Middleburg is the first place I remember. Not too long after my first birthday, my family went out west to live with my Grandfather at his home there. My first memories are of fields and ponds and learning to fish and whiteout level snows during the winter. Days spent in the tiny town itself, with it’s modest country bakery and toy store. Festivals celebrating local history, wines and farmers. When I got to be school aged, we moved back up to Northern Virginia so I’d be enrolled in the system I’d remain in through high school graduation. But every chance I could, I’d convince my Mom to drive us out to visit Grandpa, or after I got to be of age I’d drive myself to his new place in Upperville (about 15 min. from Middleburg).

I tell you all of this because I’m trying to find the words to establish in your mind the sense of ‘home’ I feel whenever I find myself out Middleburg way. We all have a place that has its own heartstring of ours to tug. A place that makes you feel safe, calm, whole, right, wonderful and sad all at the same time. For me, Middleburg is that place.

While all of this is going on the issues of my family hang in the air like a fog. I find a table with my Grandparents, my Mother and her sisters. This would be HQ for the evening. Through a confluence of things that I don’t even want to get into, my cousin and I find ourselves related to each other on both our mother’s and father’s sides of our families. Sitting here with our mother’s side, I notice a table at the other side of the room: One middle-aged woman, three girls about my cousin’s age. I know for a fact that they are all relatives of mine on my father’s side, but I only know one name for sure. Hell, between my cousin and I we couldn’t get them all. This, mind you is after the chat I had with the father of the bride, who asked not only if I knew if my father had been invited (my cousin is smart enough not to do that) but why he hadn’t gotten an invite to my own wedding last year (honestly I never would have guessed he’d wanted to go).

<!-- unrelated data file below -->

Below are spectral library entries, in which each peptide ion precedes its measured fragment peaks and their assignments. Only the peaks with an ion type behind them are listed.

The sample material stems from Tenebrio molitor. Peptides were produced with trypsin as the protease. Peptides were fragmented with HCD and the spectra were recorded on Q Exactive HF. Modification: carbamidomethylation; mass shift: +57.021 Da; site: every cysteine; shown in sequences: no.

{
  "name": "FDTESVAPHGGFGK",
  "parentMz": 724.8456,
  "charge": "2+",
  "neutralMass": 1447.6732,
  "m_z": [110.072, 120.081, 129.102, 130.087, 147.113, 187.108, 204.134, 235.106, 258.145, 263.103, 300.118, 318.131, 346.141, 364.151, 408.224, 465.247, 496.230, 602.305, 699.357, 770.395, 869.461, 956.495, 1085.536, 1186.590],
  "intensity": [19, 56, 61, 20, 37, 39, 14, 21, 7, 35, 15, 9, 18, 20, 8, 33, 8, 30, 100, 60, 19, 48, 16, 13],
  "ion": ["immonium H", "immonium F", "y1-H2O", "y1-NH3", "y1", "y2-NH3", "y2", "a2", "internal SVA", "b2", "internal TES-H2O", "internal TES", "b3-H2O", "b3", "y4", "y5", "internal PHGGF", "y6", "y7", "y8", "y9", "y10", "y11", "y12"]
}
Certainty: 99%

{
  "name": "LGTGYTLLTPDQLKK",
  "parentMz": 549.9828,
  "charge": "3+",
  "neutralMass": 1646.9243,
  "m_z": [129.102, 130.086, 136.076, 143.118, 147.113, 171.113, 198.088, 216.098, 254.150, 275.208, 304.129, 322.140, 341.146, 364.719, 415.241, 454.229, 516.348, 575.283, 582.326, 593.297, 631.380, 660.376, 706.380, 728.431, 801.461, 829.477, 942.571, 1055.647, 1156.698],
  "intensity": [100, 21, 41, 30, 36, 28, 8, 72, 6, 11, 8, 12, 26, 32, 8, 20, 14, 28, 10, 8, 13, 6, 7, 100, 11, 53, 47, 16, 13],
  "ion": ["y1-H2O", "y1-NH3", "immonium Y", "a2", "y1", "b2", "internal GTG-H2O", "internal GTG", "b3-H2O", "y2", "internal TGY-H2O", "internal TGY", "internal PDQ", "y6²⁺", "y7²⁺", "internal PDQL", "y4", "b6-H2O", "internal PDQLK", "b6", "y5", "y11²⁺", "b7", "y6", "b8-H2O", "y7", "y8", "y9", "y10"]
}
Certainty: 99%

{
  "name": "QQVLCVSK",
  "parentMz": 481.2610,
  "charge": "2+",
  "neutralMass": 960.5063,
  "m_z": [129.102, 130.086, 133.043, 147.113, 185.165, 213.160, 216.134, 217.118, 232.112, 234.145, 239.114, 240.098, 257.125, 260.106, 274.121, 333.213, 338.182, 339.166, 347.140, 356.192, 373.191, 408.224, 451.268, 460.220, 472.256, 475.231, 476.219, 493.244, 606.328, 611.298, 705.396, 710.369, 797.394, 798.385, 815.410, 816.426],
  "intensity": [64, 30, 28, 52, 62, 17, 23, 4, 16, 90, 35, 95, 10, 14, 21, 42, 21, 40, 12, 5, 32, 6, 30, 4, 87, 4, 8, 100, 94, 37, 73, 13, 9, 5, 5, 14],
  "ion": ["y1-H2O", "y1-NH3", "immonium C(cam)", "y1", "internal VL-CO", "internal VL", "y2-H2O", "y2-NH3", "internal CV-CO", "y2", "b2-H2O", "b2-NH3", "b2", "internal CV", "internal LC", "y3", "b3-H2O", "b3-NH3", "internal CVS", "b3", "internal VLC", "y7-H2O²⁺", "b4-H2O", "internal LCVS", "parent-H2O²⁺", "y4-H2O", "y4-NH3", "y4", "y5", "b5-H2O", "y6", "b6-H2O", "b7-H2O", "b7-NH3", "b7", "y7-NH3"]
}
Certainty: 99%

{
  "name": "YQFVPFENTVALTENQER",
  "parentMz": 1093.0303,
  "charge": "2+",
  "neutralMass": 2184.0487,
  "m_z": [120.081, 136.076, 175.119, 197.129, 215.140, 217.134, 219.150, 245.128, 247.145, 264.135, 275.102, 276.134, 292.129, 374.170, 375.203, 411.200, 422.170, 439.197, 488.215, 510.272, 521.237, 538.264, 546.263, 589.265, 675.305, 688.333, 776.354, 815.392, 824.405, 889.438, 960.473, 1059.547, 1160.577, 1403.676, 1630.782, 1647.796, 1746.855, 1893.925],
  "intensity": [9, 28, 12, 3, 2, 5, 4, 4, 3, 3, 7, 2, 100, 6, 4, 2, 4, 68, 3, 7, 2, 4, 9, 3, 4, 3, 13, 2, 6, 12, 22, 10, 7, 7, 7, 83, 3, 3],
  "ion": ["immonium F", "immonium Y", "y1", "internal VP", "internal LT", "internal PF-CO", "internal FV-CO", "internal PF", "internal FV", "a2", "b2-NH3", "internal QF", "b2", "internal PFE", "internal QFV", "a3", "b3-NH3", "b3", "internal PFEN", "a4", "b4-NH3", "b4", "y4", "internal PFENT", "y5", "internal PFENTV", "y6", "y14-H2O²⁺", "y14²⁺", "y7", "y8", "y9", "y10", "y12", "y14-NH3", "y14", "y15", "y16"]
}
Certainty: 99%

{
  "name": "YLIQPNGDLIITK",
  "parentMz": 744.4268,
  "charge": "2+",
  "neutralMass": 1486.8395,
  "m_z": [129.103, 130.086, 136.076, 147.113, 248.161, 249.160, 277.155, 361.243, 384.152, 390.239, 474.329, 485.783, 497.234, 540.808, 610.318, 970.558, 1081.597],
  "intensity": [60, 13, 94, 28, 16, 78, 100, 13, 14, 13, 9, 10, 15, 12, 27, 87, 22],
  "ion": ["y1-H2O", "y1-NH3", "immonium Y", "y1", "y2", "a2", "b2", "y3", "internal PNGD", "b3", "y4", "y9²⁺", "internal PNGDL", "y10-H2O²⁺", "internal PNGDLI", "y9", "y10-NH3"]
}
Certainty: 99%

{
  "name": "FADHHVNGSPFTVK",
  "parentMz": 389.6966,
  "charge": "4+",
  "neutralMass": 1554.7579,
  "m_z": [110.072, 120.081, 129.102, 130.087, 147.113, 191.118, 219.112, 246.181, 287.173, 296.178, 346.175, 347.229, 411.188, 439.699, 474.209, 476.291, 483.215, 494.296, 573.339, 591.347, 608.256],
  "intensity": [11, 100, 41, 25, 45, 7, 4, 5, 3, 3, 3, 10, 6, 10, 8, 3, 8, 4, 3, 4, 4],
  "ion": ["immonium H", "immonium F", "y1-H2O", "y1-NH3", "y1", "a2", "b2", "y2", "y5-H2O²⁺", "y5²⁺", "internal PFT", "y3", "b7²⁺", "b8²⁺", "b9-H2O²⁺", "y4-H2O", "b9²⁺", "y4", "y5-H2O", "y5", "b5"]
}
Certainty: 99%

I explain that I haven’t spoken to my father in a few years and how that’s made my life simpler and better; he tells me how he understands. That’s my dad’s side in a nutshell.